Dutch naval architect practice C-Job, along with Flying Fish, MuConsult and Panteia, was recently asked by the Zeeland province and ferry operator Westerschelde to come up with a low-emission solution to a tricky operational problem.
The Westerschelde ferries provide an essential year-round commuter service as well as tourism in the summer months. During the off-season, the ferries run at around 10% of capacity, and, particularly when running in stormy winter weather, fuel use increases, resulting in the service operating at an overall loss.
Johan Schonebaum, Senior Project Manager and Co-Founder of Flying Fish, said: “The province of Zeeland requested us to look at the Westerschelde Ferry operations. The ferry runs between Vlissingen and Breskens. Their aim is to have the ferry service run completely emission-free while preparing the fleet for an increase in passengers using the service. A benefit would be if we could also reduce the Opex.”
Roeland Pieper, Senior Consultant MuConsult, said: “It’s important to first start with what numbers of passengers we may expect. Currently, 80% of passengers using the ferry service are tourists. At its lowest, only 10% of capacity is used during the off-season. This already provides key data, so we build upon that. We used demographic, socio-economic and tourist trends to estimate the anticipated development of the number, type, and distribution of passengers throughout the day in the period 2027 to 2042.”
Schonebaum continued: “Based on the numbers provided by MuConsult and Panteia, it became clear there was an opportunity to optimise operations in addition to replacing the current vessels. Simply replacing the existing ones with two new vessels would still pose the same problem – it would run nearly empty outside of the summer months, while operational cost would remain the same.”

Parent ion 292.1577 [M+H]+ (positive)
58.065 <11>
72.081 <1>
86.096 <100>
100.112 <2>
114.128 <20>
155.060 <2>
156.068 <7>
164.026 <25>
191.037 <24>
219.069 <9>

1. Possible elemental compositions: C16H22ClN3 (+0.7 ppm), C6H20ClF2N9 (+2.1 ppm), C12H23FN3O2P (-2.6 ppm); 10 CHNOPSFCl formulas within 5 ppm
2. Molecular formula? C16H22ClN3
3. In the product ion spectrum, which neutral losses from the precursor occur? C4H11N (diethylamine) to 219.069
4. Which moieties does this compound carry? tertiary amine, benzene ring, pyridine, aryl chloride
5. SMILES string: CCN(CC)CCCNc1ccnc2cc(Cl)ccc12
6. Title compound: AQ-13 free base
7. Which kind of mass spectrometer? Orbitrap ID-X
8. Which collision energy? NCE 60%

The solution was thought to be a flexible service. To respond efficiently to the peaks and lows of the ferry service, the optimum was believed to be a mixed fleet of three small, fast ships and one large ship, all battery-electric, rather than the present two larger ships running on fossil fuel.
Schonebaum said: “It allows the ferry service to make the most of the conditions as they present themselves while reducing operating costs across the board.”
Eefje Pouls, Junior Project Manager, C-Job said: “For the main vessel we propose a lightweight catamaran, for example made of aluminium, which would have a capacity of 250 passengers. The smaller ships are proposed to be high-speed hydrofoil vessels. These ships could reach speeds of 50 km/h and have space for 42 passengers. Two are required to maintain the ferry service, a third is proposed to support during downtime or maintenance of the other vessels. All vessels are battery-electric and would be able to charge while offloading and loading passengers onboard. Thanks to the higher speeds, more journeys are possible thus passengers would enjoy a quicker journey and increased service.”
The additional capital expense of more vessels was thought to be offset by the zero-emission capability.
Menno Menist, Panteia director said: “This challenge is often seen in many transport and mobility solutions. The question is how to make the transition to zero-emission a reality? Since this question is crucial for the success of the Green Deal, the EC has made co-financing funds available to cover the initial (temporary) losses. With the proposed set-up, the Province of Zeeland could apply for subsidies considering the fleet would be emission-free. This would tackle (part of) the initial losses”
Schonebaum concluded: “The unique proposal for a zero-emission fleet features higher energy efficiency, a more flexible and reliable schedule with lower investment and operating costs, and contributing to cleaner maritime transportation. In short, the new set-up leads to a higher service level and lower cost. A win-win situation for both passengers and local government.”